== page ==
Also, when I say state I mean like the State of Florida. Driver's licenses are a local (state) item, not Federal (US Government) concern (at least so far - there has been talk about a National ID - ugh!).
    Lastly, people who don't have a car - I don't know any - this is the gas-guzzling US :wink:
  14. Qcumber

    Qcumber Well-Known Member

    Well, you said it yourself, Ceit - tongue in cheek.
    To me, and I am sure I am not the only one in Europe, this system is shocking. It suggests that if you don't have a driver's licence you are some sort of criminal. Did any US human rights group launch a campaign against this?
    Besides, what proves that the person didn't give a false identity when they applied for their driving licence?

    By the way, my ID card is 10.5 x 7.5cm.
    I have never had a car, and I have no driver's licence. Those who have one in my family say it has the same dimensions as an ID when folded. It has three panels because of the various driving licences available (motorbike, car, van lorry, articulated truck). If you have two or three driving licences, they are all recorded on this document.

    How are US driving licences?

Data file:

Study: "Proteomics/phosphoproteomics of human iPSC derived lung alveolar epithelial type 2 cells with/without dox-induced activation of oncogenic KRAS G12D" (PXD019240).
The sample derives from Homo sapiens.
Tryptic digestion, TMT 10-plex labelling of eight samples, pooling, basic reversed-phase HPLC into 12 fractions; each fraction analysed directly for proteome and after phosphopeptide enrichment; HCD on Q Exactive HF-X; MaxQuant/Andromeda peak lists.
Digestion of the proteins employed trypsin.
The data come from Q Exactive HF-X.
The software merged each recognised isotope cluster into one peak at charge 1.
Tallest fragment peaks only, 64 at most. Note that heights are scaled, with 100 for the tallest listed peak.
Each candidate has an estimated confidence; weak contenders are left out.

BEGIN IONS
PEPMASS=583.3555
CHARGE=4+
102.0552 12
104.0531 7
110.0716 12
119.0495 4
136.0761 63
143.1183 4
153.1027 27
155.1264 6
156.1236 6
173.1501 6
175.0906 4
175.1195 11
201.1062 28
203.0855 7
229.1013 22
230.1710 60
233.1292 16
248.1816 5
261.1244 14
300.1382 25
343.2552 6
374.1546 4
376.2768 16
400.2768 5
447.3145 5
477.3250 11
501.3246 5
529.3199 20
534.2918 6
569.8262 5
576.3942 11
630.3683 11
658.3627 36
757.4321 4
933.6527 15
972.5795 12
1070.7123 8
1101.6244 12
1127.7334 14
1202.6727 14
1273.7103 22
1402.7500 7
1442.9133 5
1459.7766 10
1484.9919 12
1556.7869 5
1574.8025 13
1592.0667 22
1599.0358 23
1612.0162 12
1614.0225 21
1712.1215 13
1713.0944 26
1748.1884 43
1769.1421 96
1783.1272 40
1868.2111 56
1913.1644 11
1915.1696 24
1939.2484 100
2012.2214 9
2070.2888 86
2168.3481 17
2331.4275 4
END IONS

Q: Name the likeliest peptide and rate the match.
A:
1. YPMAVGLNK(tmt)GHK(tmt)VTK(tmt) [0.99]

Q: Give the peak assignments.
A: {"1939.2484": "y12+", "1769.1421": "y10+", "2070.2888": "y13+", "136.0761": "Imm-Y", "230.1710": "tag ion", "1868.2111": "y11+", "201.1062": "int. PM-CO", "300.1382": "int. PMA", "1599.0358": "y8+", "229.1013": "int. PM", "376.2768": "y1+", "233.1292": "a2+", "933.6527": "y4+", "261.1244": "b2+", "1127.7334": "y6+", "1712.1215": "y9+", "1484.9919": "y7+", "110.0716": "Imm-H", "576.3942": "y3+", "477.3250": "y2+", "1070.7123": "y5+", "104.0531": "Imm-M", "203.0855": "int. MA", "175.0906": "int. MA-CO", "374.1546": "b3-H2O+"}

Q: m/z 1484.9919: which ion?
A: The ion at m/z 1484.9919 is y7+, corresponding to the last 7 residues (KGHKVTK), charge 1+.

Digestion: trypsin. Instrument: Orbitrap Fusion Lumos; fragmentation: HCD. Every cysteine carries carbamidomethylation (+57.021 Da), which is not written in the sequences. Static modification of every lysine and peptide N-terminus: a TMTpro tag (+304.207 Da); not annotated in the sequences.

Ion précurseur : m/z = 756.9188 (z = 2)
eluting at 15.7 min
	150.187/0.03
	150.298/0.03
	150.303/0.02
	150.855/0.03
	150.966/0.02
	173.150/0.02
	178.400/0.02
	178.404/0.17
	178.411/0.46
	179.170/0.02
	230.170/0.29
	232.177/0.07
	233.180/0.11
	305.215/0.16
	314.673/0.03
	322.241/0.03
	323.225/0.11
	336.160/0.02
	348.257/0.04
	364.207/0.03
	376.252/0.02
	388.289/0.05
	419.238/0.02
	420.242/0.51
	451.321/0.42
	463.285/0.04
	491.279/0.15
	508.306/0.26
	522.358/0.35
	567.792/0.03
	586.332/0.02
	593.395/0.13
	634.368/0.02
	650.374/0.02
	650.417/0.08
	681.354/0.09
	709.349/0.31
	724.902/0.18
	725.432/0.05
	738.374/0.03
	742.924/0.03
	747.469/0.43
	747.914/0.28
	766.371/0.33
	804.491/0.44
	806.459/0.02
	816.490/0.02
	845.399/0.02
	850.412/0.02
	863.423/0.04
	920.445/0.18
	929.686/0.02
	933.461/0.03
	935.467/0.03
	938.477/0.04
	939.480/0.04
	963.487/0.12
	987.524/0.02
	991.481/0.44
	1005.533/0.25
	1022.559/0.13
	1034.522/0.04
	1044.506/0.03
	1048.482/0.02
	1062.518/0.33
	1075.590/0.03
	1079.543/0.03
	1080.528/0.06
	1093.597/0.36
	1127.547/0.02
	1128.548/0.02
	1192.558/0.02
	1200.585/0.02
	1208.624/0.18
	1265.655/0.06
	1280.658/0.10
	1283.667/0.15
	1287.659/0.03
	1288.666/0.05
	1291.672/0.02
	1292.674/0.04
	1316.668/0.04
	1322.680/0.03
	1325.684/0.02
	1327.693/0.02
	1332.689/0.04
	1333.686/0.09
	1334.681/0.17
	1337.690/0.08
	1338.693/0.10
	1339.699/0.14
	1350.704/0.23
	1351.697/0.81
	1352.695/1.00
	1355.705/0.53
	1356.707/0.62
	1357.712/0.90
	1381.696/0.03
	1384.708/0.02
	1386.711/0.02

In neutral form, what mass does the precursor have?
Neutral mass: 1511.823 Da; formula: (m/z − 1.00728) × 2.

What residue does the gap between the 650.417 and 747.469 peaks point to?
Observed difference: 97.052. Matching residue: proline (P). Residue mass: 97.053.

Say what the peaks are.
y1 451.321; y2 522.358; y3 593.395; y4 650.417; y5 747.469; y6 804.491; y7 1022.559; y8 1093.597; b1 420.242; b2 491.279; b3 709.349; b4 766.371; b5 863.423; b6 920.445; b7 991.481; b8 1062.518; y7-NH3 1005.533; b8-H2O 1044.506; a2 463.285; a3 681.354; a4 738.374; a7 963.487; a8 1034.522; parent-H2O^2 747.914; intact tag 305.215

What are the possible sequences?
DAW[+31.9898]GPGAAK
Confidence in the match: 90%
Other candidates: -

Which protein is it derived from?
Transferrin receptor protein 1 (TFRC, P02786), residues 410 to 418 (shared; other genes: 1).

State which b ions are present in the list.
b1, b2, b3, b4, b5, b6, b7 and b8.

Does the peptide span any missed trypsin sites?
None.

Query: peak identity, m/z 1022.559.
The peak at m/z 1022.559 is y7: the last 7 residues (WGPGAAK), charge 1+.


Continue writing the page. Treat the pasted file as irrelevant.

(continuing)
15. Qcumber

    Qcumber Well-Known Member

    Is that possible? :shock:
    Yet in many US movies you can see passengers riding buses, subways within cities, and coaches, trains between cities. Is it just fiction?
  16. Ceit

    Ceit Well-Known Member

    They're plastic and the size of a credit card. There's also a magnetic strip on the back, but I don't know what exactly it's for...maybe it stores your driving record or something. Or maybe it just looks nice and shiny and provokes the paranoid.

    See, that's what I was thinking when I said it was like a small road map. A slight exaggeration, I admit. I've only seen Austrian and Spanish driver's licenses, but I think they're the same - a folded piece of paper with a photo and other information (name, address, type of license etc.) And the paper isn't even laminated or anything! It doesn't seem very durable to me, especially since you don't renew your license as often as Americans do. I guess most people keep the license in the glove compartment with the car registration and insurance?
  17. Qcumber

    Qcumber Well-Known Member

    The magnetic strip is for authorities to quickly read the card and have its data compared with their data base to check whether it's a fake card. All modern cards - whatever the purpose - have a similar device.